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Whooping cough outbreak spreads to at least 5 schools in Henderson County

Health officials in Henderson County confirmed seven cases of whooping cough between Hillandale Elementary School, Bruce Drysdale Elementary School, Clear Creek Elementary School, Rugby Middle School and East Henderson High School. (Photo credit: WLOS staff)

A whooping cough outbreak has spread to at least five schools in Henderson County.

Health officials in Henderson County confirmed seven cases between Hillandale Elementary School, Bruce Drysdale Elementary School, Clear Creek Elementary School, Rugby Middle School and East Henderson High School.

Additional students could be infected, with more than 500 students coming into contact with the seven students already diagnosed with the illness.

"It's a little bit concerning, because it's something that can be, you know, pretty serious, and especially for those who have infants," parent Elizabeth Burroughs said

Burroughs was concerned for her son at Hillandale Elementary School. A student there was first diagnosed with whooping cough in early November.

"My son was directly exposed about a week and a half ago, and, so, the school nurse called and, you know, explained what had happened and what I needed to do," Burroughs said. "But, he did not have whooping cough."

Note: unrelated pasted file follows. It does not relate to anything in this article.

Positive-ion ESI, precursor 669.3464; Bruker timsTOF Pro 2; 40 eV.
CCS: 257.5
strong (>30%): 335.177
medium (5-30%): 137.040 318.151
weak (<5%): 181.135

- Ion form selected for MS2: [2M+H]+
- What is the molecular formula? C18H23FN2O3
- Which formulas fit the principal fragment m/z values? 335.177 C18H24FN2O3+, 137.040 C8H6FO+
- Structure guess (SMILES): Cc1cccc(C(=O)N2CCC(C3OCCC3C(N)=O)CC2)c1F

Still, Burroughs said, she had a lot of questions.

"How in the world did this happen?" Burroughs said, "because it's not really something that you hear about nowadays."

Burroughs was not the only parent with questions, which was why Kristina Henderson, a nurse who specializes in preventable and communicable diseases with the Henderson County Health Department, met with the county's school nurses.

"We do our best to call all the parents and find out if anyone in the home has certain high-risk conditions and find out if the student themselves have any symptoms consistent with [whooping cough]," Henderson said.

Henderson said the main concern is babies and pregnant women.

"The bacteria causes your sputum or your phlegm to be very, very thick. It's like concrete, and that's why it's so difficult, it's so dangerous for babies, because a baby's airway is not mature enough to be able to clear that," Henderson said, "and pregnant women who could lose the baby or go into pre-term labor from [whooping cough]."

Lab results from a few dozen other students who may have the illness were pending as of Tuesday evening.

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